I like to wander through department stores, seeing what is new and what is on sale (preferably 75% off). I can’t count the times I’ve started a conversation with a fellow shopper and been led to go deeper. Often, they will share a personal dilemma. I sympathize and ask if they have a church family. I let them know I’ll pray for them as the Lord reminds me. I urge them to pray about their situation too.

We are never off the clock from being available for God’s guidance. Someone may be in our path needing to know God cares. If we feel the nudge of the Spirit to visit someone, take a meal to a widow, or encourage a young person, we should do it. We never know if our simple act will lead to a deeper ministry opportunity as we keep our heart sensitive to the Spirit.

We may also ask God for divine appointments, asking for guidance to someone who needs encouragement or prayer. When I leave for a vacation or short trip, I ask God to make me a blessing to someone while I’m there. Hurting and hungry people are all around us. Many do not understand the message of the Scriptures as we do. Showing we care may give us the credibility to speak kindly of our Lord.

Don’t dawdle or dilly-dally. Be sensitive to God’s Spirit as you are on your way anywhere.

(Photo courtesy of pixabay.)

(For more devotions, visit Christian Devotions.)



My Demanding Past

I sat in my office one morning and asked the Lord what He wanted to teach me that day.

Praying Samuel’s prayer from long ago, “Speak Lord, for your servant is listening” (1 Samuel 3:9), my heart relaxed and a peace that passes understanding flooded my soul.

My heart kept returning to what I had seen the previous evening with a group of church friends. We had watched the movie, I Can Only Imagine. My heart was led to repentance (or turning away from).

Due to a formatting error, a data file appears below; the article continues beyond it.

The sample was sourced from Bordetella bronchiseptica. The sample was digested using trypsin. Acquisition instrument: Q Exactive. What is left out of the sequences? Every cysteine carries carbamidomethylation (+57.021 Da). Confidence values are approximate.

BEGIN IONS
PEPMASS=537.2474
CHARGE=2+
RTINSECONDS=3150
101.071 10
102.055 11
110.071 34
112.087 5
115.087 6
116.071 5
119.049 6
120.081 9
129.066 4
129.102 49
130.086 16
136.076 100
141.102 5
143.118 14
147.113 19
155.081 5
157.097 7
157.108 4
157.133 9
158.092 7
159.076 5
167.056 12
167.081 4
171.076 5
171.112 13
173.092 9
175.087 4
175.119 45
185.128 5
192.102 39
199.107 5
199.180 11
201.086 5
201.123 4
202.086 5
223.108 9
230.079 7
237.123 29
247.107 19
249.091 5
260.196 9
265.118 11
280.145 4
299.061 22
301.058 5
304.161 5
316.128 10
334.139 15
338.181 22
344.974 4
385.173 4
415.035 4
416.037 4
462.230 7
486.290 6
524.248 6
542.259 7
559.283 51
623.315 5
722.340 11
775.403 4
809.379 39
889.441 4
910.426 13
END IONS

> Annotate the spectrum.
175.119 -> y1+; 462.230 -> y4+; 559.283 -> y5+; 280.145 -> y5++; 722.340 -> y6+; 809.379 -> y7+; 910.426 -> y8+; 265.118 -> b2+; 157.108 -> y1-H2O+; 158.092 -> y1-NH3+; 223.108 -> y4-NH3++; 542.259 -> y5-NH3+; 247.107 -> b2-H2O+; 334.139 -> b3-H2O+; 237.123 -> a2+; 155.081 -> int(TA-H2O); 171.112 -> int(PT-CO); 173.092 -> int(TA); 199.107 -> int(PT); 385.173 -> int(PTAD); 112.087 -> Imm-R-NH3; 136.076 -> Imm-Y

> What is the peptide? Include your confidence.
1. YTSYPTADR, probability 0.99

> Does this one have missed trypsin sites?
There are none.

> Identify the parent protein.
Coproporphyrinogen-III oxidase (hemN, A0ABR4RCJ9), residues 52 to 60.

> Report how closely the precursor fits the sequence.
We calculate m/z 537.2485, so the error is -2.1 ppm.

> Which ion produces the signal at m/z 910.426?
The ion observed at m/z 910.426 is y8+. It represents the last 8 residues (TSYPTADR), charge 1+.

Repentance is at the center of an honest confession of our sins that brings forgiveness. I was being taught sorrow is within God’s will if it leads to deliverance. Righteous sorrow produces an abhorrence of the attitudes and choices we make that produce our sinful condition.

Tears came to my eyes as I identified with the star of the previous night’s movie—an abused young man who was unable to forgive his father even though his father had found salvation later in life. My wife joined me in shedding tears, although I tried to hide mine. But my sorrow turned into deliverance without regret as I finally forgave my dad.

The Lord had prepared my heart for this movie experience. The week before, I had been moved to write something that surprised me:

                                                                  My Demanding Past

                                               The past demands that we live in its experiences,

                                                When the present is all we have been given by

                                                The Forgiver of a repentant past,

                                                The Creator of a new beginning that will last.

Carry the following prayer in your heart: Help me, Father, not to be like a spoiled child who accepts Your forgiveness but doesn’t share it with others. You will be blessed.

(Photo courtesy of pixabay.)

(For more devotions, visit Christian Devotions.)



God Loves You

I have a treasured video of my young son, overwhelmed in his senses while standing at the ocean’s shore.

Through the rough sound quality of a wind-whipped camera, I hear him give many emphatic descriptions. He concludes by yelling, “And then it goes straight down!” In equally matched excitement, he repeats the phrase over and over.

The apostle Paul implores us to take hold of something mentally unattainable. We are invited to know God’s love by understanding how big it is. However, our human minds can’t measure God’s love. As David, the man after God’s heart, put it, Such knowledge is too wonderful for me.

Although we cannot fathom God’s immense ocean of love, we can know it is there for us. No matter what kind of sand we’re standing on—or sinking in—God invites us to do more than gaze at His love. He beckons us to dive into it.

We don’t have to figure out how it all adds up or worry that we won’t measure up. The only thing we need to understand is that there will always be enough of God’s love for everyone. It never runs out but is bottomless. It goes straight down.

Accept God’s love that is just for you. Jump in and experience the weightlessness of it, and watch how it will hold you up. Allow the warm waters of His love to comfort you with their healing properties. You will be overtaken by His never-ceasing, always-coming-back-for-you tide.

(Photo courtesy of pixabay.)

(For more devotions, visit Christian Devotions.)